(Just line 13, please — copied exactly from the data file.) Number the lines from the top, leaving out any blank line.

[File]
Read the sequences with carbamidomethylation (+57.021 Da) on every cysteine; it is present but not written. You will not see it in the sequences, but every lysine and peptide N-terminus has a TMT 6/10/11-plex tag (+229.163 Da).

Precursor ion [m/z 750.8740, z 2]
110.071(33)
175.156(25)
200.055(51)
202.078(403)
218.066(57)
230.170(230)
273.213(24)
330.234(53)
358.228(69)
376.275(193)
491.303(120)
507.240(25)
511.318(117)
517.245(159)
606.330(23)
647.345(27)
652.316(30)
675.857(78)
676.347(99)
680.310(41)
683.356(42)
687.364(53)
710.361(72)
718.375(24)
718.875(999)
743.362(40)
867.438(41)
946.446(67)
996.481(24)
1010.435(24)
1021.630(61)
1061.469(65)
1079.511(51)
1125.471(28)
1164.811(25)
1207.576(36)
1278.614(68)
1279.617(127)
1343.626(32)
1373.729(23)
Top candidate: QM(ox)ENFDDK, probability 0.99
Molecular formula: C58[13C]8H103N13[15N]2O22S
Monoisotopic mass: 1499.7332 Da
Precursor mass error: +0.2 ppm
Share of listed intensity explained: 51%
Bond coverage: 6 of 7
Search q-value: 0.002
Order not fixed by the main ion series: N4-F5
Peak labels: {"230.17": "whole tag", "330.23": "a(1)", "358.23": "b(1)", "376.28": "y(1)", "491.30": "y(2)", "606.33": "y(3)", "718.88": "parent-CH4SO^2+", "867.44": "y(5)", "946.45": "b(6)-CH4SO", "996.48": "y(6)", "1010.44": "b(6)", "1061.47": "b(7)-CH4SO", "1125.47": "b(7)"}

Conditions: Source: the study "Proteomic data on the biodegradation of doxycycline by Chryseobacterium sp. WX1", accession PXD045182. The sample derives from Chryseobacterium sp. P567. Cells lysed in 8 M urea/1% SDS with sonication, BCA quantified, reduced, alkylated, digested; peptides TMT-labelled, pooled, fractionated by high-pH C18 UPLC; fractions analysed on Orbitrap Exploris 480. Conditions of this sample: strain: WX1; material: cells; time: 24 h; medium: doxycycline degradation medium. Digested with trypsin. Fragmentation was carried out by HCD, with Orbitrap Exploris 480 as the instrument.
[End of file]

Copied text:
491.303(120)